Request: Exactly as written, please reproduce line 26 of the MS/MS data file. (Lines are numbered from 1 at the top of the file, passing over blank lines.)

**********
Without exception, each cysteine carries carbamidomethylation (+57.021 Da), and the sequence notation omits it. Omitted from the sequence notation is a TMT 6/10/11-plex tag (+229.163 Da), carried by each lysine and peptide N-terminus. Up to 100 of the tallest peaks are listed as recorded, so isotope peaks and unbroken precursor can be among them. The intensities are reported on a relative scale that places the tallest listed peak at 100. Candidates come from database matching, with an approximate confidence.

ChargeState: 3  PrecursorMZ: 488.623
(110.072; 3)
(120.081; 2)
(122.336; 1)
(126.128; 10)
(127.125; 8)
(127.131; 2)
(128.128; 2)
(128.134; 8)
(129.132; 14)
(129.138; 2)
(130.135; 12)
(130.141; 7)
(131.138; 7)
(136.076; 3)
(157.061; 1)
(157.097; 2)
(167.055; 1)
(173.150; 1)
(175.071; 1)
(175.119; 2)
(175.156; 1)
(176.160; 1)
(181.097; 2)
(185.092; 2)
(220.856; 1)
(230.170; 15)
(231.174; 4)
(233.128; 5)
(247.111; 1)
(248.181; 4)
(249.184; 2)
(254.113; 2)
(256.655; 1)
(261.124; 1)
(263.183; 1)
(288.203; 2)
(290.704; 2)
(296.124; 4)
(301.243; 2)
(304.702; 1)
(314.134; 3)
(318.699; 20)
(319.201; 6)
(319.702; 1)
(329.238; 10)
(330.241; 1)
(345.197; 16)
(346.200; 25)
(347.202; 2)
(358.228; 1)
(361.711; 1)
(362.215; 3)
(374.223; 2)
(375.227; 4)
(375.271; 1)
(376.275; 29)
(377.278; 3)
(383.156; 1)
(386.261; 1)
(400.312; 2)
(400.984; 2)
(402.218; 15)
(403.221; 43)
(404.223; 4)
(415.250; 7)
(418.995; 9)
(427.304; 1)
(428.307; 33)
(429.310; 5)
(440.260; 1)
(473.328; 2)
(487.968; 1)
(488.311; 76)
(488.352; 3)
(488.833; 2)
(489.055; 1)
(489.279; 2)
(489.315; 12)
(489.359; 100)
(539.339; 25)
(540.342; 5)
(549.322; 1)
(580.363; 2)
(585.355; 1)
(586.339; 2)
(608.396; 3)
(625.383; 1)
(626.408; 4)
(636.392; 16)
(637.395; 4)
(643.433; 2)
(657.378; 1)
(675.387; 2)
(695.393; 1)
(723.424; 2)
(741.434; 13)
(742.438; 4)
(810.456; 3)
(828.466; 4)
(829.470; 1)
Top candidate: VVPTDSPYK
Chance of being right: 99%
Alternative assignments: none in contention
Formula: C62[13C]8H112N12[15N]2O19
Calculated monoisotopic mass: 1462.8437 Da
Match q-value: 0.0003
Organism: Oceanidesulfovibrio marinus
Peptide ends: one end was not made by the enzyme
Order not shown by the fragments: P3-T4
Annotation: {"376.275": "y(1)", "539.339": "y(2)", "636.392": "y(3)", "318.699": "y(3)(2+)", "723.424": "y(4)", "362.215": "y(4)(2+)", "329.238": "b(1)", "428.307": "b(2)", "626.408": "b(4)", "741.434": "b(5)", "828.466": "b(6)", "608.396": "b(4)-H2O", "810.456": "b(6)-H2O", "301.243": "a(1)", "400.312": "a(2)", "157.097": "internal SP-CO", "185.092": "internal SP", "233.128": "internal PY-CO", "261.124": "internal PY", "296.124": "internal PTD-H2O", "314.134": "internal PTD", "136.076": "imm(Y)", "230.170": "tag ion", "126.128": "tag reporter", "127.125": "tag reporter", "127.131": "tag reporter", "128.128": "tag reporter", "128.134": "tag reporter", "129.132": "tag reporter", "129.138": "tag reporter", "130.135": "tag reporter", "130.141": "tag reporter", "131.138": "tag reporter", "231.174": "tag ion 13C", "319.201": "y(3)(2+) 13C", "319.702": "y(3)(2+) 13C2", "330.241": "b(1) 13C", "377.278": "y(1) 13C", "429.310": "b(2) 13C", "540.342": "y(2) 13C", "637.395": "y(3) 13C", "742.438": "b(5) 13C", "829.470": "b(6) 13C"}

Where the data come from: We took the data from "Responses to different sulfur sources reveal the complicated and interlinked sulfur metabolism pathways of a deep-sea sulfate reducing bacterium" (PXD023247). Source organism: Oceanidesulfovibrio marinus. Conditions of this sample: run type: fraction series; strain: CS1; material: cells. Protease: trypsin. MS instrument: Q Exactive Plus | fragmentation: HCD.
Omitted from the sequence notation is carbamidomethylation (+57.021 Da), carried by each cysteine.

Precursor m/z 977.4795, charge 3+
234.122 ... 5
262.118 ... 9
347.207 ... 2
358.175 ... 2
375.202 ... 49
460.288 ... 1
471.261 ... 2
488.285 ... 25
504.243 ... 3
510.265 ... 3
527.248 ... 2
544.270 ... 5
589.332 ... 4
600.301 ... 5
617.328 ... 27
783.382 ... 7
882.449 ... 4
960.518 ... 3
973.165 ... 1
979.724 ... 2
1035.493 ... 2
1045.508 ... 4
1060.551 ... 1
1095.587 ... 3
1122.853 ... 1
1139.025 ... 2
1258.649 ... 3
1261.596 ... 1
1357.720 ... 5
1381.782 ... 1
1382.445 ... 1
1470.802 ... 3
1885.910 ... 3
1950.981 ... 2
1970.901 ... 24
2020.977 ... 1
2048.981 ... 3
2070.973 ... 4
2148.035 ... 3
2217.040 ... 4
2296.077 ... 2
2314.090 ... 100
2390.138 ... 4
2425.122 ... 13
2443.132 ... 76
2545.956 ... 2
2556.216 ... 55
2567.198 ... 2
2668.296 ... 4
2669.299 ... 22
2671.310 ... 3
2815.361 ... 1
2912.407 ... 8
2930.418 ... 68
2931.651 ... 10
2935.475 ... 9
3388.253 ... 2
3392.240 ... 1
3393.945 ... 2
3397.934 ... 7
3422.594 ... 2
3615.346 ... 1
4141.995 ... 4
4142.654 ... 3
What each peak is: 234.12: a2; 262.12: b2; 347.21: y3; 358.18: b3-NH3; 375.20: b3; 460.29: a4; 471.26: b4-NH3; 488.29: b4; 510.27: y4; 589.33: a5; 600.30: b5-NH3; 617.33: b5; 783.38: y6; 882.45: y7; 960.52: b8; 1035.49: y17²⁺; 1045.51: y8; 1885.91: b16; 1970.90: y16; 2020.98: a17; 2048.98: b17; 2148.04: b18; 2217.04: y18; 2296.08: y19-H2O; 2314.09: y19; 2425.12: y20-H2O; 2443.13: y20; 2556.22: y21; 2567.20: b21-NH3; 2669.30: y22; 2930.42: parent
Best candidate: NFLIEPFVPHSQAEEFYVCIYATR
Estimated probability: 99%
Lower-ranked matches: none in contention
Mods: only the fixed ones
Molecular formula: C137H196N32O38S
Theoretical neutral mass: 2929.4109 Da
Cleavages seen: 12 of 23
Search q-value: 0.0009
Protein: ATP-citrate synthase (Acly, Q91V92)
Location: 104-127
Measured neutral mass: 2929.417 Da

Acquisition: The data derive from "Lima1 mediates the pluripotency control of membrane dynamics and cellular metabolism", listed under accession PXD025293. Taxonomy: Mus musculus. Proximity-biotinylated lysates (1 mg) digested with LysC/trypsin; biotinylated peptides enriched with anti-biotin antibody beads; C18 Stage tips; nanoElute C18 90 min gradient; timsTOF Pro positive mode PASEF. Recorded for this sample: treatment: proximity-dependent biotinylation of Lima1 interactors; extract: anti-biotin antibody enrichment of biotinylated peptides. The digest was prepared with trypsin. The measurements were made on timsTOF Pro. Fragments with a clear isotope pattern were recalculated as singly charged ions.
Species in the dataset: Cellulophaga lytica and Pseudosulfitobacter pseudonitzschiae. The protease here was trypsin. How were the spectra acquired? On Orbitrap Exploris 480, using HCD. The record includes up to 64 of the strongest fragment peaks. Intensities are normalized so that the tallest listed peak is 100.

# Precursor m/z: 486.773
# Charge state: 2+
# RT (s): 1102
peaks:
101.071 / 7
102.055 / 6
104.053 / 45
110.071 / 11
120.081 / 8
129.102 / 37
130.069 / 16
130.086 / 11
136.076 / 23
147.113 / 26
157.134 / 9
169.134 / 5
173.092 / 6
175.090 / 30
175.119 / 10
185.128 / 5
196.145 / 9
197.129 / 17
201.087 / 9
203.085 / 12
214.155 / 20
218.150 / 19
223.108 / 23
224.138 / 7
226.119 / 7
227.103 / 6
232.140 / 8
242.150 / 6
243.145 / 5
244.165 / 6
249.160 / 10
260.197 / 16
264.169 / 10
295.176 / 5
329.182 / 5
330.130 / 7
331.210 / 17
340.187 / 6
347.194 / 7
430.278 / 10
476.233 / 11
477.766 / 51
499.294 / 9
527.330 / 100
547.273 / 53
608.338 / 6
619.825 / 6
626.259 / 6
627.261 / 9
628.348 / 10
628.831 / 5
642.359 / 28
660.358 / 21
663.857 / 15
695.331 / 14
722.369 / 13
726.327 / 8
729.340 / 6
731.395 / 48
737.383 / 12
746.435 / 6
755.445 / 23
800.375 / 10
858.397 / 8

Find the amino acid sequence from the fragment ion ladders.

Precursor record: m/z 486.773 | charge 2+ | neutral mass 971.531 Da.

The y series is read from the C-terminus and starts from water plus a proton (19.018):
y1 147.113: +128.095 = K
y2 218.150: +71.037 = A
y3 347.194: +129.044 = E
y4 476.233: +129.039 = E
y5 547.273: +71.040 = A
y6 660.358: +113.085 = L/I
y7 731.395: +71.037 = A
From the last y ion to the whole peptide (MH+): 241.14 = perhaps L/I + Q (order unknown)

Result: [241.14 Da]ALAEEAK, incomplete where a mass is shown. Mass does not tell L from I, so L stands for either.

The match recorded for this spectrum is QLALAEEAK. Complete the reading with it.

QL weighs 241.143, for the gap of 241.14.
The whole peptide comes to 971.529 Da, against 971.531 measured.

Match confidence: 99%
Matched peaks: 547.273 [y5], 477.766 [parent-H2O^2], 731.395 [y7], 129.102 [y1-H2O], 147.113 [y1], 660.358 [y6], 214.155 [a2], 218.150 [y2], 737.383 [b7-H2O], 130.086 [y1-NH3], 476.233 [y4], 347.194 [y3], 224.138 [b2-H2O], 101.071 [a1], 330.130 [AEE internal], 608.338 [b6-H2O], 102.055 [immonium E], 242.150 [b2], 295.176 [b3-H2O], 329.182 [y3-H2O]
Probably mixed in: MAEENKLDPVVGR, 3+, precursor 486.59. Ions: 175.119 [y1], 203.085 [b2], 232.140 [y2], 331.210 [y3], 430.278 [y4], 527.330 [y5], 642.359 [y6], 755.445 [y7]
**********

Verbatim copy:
(185.092; 2)